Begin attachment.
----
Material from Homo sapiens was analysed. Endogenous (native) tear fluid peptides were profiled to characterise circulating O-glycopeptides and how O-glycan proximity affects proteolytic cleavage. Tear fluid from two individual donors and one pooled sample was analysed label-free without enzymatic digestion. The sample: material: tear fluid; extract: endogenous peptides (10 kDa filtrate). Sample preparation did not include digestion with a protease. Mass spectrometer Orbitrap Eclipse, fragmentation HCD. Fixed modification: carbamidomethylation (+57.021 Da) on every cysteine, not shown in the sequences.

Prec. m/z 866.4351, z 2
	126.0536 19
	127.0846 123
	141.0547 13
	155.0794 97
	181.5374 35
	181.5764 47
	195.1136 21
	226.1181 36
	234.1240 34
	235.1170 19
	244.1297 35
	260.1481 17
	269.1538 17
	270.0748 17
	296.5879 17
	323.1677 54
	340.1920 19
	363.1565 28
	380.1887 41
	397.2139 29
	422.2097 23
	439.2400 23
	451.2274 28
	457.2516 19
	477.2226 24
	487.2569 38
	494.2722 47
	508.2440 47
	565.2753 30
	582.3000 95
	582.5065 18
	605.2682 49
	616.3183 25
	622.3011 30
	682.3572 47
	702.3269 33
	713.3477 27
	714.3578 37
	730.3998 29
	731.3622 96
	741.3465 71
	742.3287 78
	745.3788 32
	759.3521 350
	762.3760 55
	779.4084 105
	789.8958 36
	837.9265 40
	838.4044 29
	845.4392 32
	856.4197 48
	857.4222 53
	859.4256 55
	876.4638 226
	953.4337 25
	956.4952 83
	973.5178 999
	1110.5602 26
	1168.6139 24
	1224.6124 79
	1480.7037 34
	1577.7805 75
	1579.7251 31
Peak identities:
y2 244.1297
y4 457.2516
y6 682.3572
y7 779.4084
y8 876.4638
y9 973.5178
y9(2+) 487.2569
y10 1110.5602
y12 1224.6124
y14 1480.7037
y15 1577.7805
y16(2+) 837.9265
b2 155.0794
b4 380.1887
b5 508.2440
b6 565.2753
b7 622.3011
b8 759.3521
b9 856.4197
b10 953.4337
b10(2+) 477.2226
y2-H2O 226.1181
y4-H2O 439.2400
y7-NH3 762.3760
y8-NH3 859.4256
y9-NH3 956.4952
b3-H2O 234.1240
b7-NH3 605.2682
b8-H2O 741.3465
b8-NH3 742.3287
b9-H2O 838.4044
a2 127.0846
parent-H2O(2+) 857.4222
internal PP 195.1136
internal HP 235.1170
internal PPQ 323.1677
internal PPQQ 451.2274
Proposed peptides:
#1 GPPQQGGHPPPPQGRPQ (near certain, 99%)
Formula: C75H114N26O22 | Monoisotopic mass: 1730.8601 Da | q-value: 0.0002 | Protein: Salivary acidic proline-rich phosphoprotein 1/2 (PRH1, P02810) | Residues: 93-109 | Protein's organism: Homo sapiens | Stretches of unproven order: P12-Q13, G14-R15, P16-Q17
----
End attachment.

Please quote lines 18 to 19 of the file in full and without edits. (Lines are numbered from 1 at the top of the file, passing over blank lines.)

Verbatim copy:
	323.1677 54
	340.1920 19